Rogers v. Stillman

Annotate this Case

268 S.W.2d 614 (1954)


No. 5-121.

Supreme Court of Arkansas.

June 7, 1954.

*615 Sidney J. Reid, Sheridan, for appellant.

Ed F. McDonald, Sheridan, for appellee.

MILLWEE, Justice.

Appellant, L. H. Rogers, and appellee, A. G. Stillman, own adjacent livestock farms in Grant County. Appellee brought this action against appellant to recover damages which he allegedly sustained in the sum of $1,000 on account of the destruction of a hay meadow, corn crop and fences by appellant's cattle which were knowingly allowed to run at large along a public highway in the vicinity and broke into appellee's fenced fields. Trial resulted in a verdict and judgment in favor of appellee for $400.

For reversal it is first insisted that the trial court erred in refusing to direct a verdict in favor of the appellant. It is contended that the verdict is based on speculation and conjecture and that there is a total lack of evidence to prove the cash value of the crops destroyed or to "prove the measure of damages involved." It is undisputed that appellant, before and since the trespass complained of, has allowed his cattle to run at large along a public road that divides the two farms. Appellee offered testimony showing that he caught 15 or 16 head of appellant's cattle in his field after he had notified appellant that said cattle were eating up his crops. He succeeded in corralling seven of the cattle and pointed out to appellant the damage done when the latter claimed and accepted the cattle. Appellee and others testified that the cattle destroyed a sudan grass hay meadow which was fully matured and would make 900 to 950 bales of hay. They further testified that said hay meadow had a cash value of $600 at the time it was destroyed. They also testified that 2% acres of corn were destroyed which would have produced 60 to 65 bushels and that a pasture and fences were damaged in the sum of approximately $275. This testimony was admitted without objection. Appellant did not deny that his cattle damaged appellee's crops but insisted that *616 appellee's fences were in bad repair. He first stated that appellee's meadow consisted of unmatured Johnson grass, but later testified that some of it was mature and "had done headed." He thought Sudan grass hay was only worth 50 a bale while appellee's witnesses testified it was worth 75{! to $1.25 per bale.

Both parties rely on the case of Farm Bureau Lumber Corp. v. McMillan, 211 Ark. 951, 203 S.W.2d 398, 175 A.L.R. 157, where a judgment for damages was affirmed upon testimony similar to that adduced in the instant case. It is true that in the case at bar, as in that one, there was no direct proof as to actual cost of gathering and marketing the damaged hay crop. However, the witnesses in both cases testified that the hay was growing and had a certain value at the time it was destroyed. Appellee's witnesses testified that the growing hay crop here had a cash value of $600 at the time of its destruction. In addition, 2y% acres of corn were destroyed and a pasture and fences were damaged in the amount of $275, according to appellee's witnesses. In determining the extent of the loss the jury had a right to take into the jury box with them their common sense and experience in the everyday affairs of life. See Missouri Pac. R. Co. v. Benham, 192 Ark. 35, 89 S.W.2d 928, and cases there cited. In our opinion the testimony offered by appellee was sufficient to sustain the verdict of $400 and the trial court correctly refused to direct a verdict for appellant.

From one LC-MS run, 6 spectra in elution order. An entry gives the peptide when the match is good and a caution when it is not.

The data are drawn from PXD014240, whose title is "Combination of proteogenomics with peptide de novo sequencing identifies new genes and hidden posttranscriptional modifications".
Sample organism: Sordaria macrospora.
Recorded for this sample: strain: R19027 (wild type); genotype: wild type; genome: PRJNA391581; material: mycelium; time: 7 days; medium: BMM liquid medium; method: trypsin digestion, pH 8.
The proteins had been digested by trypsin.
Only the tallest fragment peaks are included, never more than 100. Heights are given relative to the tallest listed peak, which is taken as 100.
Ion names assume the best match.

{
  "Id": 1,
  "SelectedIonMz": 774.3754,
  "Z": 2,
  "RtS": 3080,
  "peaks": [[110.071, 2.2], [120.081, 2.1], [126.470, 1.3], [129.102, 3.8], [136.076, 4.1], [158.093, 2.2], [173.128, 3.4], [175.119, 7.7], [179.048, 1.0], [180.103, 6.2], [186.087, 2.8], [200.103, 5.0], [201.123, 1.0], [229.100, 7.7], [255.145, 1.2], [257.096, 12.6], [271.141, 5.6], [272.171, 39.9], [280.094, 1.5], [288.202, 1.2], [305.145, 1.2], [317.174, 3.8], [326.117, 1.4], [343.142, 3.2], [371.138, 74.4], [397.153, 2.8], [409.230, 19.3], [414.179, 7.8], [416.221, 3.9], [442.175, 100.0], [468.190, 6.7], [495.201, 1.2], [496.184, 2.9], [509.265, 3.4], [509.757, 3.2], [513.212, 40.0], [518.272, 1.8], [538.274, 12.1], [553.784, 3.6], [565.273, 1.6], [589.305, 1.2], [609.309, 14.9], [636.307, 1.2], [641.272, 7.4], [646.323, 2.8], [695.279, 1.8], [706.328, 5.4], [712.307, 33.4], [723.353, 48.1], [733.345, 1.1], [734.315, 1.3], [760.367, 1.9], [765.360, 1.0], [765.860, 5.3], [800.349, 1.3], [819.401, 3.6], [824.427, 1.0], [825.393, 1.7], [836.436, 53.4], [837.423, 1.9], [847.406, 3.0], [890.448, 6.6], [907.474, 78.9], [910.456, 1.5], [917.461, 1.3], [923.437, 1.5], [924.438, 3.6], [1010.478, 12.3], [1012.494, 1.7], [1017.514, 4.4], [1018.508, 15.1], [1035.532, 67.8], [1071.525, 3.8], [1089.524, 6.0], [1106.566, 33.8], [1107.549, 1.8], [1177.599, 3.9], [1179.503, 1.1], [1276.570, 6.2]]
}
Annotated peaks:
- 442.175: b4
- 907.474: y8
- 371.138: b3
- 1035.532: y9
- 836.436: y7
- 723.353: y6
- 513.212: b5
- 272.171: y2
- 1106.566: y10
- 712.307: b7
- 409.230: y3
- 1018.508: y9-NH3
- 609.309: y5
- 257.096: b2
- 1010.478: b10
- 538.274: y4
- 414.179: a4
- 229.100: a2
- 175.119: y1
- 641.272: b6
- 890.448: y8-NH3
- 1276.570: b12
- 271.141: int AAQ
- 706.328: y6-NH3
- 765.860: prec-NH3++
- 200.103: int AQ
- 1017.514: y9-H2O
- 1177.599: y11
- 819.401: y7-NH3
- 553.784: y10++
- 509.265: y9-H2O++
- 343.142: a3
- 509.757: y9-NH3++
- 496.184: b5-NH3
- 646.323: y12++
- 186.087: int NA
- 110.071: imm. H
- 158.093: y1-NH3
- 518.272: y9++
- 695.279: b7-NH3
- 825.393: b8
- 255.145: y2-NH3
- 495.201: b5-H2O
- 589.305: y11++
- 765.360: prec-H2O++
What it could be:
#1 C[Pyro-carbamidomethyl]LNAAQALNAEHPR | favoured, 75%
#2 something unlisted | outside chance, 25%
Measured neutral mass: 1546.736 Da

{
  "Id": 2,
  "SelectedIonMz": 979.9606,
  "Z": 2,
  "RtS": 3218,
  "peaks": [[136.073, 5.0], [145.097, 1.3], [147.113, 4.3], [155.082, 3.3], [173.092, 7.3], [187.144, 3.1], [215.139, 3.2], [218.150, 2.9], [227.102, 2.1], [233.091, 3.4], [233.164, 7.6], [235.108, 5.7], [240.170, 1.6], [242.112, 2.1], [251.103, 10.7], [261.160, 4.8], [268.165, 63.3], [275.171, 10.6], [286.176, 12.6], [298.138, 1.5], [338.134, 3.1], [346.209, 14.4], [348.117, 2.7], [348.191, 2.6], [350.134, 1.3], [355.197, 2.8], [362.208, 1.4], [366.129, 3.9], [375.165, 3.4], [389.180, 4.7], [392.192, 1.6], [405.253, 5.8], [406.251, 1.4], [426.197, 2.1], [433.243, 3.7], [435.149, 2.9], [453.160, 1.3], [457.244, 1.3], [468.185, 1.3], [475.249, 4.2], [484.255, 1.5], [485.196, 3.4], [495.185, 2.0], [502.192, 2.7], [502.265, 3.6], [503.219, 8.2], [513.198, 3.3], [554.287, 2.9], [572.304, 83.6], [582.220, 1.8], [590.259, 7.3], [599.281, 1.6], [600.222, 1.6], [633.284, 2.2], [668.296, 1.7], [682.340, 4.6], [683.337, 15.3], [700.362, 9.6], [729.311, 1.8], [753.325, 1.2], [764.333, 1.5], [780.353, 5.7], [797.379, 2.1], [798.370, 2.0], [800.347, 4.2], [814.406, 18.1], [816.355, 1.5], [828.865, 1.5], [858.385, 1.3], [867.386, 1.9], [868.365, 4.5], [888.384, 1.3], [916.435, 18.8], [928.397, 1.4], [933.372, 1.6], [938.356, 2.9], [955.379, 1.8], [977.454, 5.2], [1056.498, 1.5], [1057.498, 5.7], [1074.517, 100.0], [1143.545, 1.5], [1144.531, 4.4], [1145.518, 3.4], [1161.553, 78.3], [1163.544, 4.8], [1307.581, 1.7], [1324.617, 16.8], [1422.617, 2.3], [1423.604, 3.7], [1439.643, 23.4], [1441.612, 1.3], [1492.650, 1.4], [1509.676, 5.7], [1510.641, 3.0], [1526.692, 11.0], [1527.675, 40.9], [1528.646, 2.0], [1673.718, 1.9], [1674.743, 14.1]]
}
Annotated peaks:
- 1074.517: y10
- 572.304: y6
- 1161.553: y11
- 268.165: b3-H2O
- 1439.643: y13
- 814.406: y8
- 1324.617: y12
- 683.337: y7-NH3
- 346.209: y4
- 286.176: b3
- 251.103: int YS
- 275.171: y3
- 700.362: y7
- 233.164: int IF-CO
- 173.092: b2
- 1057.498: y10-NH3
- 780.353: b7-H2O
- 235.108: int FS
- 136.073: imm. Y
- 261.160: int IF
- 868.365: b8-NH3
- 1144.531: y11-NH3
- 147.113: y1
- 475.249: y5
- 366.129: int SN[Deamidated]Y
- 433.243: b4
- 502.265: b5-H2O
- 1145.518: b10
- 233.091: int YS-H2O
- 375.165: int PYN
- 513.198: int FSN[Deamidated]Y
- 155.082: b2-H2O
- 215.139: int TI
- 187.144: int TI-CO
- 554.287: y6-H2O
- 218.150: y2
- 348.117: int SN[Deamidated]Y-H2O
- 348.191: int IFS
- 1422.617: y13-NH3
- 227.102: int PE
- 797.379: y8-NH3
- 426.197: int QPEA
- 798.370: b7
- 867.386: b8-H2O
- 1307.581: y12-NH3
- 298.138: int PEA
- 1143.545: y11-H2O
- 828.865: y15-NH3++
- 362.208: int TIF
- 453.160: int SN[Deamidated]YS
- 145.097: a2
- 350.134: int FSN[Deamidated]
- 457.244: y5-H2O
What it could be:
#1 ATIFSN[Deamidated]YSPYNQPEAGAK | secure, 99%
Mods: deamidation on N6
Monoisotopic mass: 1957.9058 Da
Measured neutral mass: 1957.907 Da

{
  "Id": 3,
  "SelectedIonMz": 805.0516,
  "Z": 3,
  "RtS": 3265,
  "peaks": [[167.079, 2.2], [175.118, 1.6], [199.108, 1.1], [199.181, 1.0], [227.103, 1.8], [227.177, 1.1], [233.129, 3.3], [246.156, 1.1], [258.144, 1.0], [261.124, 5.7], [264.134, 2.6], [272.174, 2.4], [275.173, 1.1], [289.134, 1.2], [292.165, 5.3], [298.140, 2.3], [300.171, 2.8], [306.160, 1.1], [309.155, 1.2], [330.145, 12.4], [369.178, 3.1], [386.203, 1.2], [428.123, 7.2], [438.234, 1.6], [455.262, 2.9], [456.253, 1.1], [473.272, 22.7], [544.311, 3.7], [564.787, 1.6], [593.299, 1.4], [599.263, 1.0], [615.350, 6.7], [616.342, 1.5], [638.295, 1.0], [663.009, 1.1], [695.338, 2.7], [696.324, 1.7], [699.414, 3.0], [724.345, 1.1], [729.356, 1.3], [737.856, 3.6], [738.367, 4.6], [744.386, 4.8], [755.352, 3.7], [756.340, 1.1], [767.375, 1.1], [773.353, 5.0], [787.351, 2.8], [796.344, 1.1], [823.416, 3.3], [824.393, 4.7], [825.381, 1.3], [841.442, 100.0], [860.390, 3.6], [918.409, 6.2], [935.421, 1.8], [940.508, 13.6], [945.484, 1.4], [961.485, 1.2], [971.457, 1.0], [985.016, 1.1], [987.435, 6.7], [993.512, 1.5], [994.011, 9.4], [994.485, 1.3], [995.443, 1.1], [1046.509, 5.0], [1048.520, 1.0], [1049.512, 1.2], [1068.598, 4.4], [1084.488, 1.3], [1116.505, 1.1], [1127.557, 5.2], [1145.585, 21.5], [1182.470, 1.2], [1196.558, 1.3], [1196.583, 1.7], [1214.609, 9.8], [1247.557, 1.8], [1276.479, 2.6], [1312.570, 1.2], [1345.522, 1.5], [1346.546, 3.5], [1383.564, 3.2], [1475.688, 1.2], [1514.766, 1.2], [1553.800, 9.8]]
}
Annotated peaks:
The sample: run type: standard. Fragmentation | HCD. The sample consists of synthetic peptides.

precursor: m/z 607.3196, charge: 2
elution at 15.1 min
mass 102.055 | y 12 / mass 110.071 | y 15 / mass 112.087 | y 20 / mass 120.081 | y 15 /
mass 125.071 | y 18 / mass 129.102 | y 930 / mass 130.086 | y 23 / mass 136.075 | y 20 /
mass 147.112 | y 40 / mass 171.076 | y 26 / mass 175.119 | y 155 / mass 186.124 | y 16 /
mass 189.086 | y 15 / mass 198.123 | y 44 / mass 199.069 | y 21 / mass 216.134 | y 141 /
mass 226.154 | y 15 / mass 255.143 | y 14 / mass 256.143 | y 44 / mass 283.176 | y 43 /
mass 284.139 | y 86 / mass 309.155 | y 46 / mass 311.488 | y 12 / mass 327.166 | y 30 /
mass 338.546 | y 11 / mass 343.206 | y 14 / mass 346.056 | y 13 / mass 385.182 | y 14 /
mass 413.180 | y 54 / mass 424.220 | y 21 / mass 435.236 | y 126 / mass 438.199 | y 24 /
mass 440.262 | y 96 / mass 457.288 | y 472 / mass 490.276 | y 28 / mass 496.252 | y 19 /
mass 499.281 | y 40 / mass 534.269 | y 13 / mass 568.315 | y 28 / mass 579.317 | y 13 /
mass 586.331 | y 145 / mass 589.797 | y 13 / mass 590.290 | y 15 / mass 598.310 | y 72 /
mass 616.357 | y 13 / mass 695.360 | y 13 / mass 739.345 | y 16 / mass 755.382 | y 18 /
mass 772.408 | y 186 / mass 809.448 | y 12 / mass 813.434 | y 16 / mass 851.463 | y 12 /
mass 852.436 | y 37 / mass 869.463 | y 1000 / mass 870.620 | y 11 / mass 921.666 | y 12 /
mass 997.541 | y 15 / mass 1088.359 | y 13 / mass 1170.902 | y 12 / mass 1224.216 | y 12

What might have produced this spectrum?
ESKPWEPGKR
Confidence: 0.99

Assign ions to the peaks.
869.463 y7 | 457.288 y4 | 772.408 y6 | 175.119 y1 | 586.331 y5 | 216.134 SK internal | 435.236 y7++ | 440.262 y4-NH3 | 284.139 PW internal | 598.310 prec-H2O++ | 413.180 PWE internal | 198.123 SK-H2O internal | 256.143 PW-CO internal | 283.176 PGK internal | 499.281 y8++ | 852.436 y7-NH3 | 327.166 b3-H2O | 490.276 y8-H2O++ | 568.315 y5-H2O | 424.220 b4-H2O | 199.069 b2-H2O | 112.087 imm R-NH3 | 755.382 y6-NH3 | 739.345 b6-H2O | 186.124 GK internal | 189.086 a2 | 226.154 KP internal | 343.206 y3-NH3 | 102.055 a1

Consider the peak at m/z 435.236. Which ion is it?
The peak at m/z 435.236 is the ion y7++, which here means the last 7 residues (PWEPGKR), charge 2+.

It is next contended that the court erred in giving the following instruction over the general objection of the appellant: "You are instructed that it is a violation of law, in this State, for an owner of livestock to allow said stock to run at large along or upon the public highways of this State. If you find from a preponderance of the evidence that the defendant allowed his stock to run at large along or upon the public highways and that they damaged plaintiff's property then you are told that this is a circumstance which you may consider along with all the other facts and circumstances in the case in determining whether the defendant is liable." This instruction is based on Initiated Act No. 1 of 1950, Acts 1951, p. 1013, which made it a misdemeanor for the owners of cattle and certain other livestock to allow them to run at large on any public highway in the State. The instruction is unambiguous and correctly states the law. We have frequently held that, while the violation of a statute does not constitute negligence per se, it is evidence of negligence which the jury may consider, along with the other facts and circumstances, in determining the negligence or non-negligence of the defendant. Mays v. Ritchie Grocer Co., 177 Ark. 35, 5 S.W.2d 728; Gill v. Whiteside-Hembry Drug Co., 197 Ark. 425, 122 S.W.2d 597. There was no error in the giving of the instruction.

There was also a general objection to Instruction No. 2 requested by plaintiff and given by the court. This instruction defined a public highway. Although appellant says the instruction was prejudicial and misleading, there is no contention that the definition given is incorrect. Since there was no error in the giving of Instruction No. 1, it was entirely proper for the court to define "public highway."

It is also argued that other instructions given at appellee's request were inherently erroneous because they were based on said Initiated Act No. 1. Appellant has not pointed out such error nor do we find it.